Stories about Central Asia & Caucasus from July, 2007
Eugene Echo is keeping up with the latest developments in the Korean hostage crisis in Afghanistan and complains about the lack of attention given to the story by US media.
Bonnie Boyd reports of a scandal in southern Kyrgyzstan in which nine children have contracted HIV/Aids due to medical and institutional negligence.
Joshua Kucera speculates why Tashkent features some of the best gems of Soviet architecture.
Social Science in the Caucasus unveils some figures on how people in the three countries Armenia, Azerbaijan and Georgia perceive non-governmental organisations.
Many bloggers attended a protest in Armenia's capital Yerevan where people voiced their dismay at a new construction site in the city's center: a huge hole is being dug 300 meters away from the municipal authorities – but no one, not even the mayor, knows what's really going on there....
Noise, a blogger originally from Kyrgyzstan, is saddened to learn about the deaths of the icons of world cinematography Bergman and Antonioni: “We will install a projector and a screen in our yard today, and will show their films to everyone.”
morrire posts pictures from her visit to the southern shore of Issyk-Kul, one of the biggest high-altitude lakes in the world – and favourite holiday destination for Kyrgyzstani citizens.
Jamiyat translates an article which gives the impression that the use of internet and mobile telecommunication is growing rapidly in Uzbekistan.
Mirsulzhan posts an announcement for the upcoming CIS Blog Camp in Kiev.
James of neweurasia interviews Central Asia specialist Dr. Eric McGlinchey – the topics of the long conversation include radical Islam, Russian influence, the regime in Uzbekistan, and Kyrgyzstan's development.
Global Voices in Persian finally takes off officially. It started its first baby steps in June and a few of its translations have already been republished on a few sites including a very popular one, Gooya.com and the Iranian Digg,Balatarin. On good days we get around 350 hits and 250...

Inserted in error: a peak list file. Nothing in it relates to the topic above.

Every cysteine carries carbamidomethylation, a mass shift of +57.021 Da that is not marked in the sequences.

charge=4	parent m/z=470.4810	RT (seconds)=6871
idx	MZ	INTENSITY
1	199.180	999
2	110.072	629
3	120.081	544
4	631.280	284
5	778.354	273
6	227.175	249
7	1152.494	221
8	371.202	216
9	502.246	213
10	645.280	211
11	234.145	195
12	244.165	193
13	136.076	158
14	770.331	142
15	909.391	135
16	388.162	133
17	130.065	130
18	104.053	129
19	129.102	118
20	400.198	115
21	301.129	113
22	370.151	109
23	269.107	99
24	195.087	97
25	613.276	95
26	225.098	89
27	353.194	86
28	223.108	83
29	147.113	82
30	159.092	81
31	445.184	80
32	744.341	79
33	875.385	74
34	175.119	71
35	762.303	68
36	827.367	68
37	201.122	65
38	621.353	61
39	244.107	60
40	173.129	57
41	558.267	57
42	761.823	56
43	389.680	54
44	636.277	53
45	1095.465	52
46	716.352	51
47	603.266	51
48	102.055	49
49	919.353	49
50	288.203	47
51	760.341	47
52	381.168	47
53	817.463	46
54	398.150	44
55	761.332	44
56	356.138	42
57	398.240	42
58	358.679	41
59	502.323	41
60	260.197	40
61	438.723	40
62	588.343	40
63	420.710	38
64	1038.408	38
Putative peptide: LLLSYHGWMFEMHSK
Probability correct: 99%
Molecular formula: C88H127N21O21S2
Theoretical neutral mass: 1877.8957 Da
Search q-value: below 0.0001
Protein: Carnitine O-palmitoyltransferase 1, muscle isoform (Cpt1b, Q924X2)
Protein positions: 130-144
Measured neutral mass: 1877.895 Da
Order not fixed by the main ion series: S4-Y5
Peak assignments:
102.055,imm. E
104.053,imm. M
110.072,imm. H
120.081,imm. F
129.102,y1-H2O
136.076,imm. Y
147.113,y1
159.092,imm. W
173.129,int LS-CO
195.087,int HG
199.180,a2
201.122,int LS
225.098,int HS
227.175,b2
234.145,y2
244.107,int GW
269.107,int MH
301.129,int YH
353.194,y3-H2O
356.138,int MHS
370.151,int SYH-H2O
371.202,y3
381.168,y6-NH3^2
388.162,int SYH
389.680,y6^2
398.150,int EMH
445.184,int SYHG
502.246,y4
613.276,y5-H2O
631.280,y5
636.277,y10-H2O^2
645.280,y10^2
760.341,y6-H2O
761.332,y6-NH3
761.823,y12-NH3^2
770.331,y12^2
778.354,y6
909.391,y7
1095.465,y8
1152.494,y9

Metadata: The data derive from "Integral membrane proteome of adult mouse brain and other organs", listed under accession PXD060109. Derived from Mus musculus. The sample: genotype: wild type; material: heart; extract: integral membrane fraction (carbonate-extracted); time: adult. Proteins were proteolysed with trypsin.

Robert Koehler at The Marmot's Hole follows up on a series of posts looking at the plight of the 23 Korean missionaries—now on hunger strike—recently taken for hostage in Afghanistan in ‘My personal view on the current hostage crisis,’ an answer to his question: “why would 23 men and mostly...
This week on Uzbekstani blogs: The difficult role of women in society and domestic violence stand in stark contrast to the flamboyant life of the president's daughter. Also, a young Uzbek football player displays a "Iran Go Home" poster before a match, Uzbek civil society is under threat, and a special prison is being built for delinquent civil servants.
Tom T retells his adventures of accompanying 42 young Afghan students across the border from Kyrgyzstan to Kazakhstan.
A new rule is set to remove taxis older than 10 years from the streets in Armenia. While this has already led to an outcry of taxi drivers afraid to loose their jobs, not everyone is unhappy about the news: Christian Garbis says that the new regulation will help improve...
Rowan Wagner sheds some light on the Uzbek “gap” – a (usually) gender-based group of people that meets up regularly to share experience, practical tips, and gossip.
Men on horseback playing a football-like game with a goat carcass instead of a ball? Erik Petersson took some breathtaking photos during a Buzkashi game in Tajikistan.
Abdul Gamid wonders why Turkmenistan fares so badly in the latest World Bank governance rankings.
James from Japan Probe reports on a multi-lingual website that displays the drawing of a Japanese soldier, Kiuchi Nobuo, on his memories of the World War II.
Abdul Gamid asks his readers to think about Turkmenistan's future: “How will our country be in 2021?”.
Asel reports that the Kyrgyz authorities are planning to impose harsh restrictions on entering the capital Bishkek during the Shanghai Cooperation Organisation summit in August.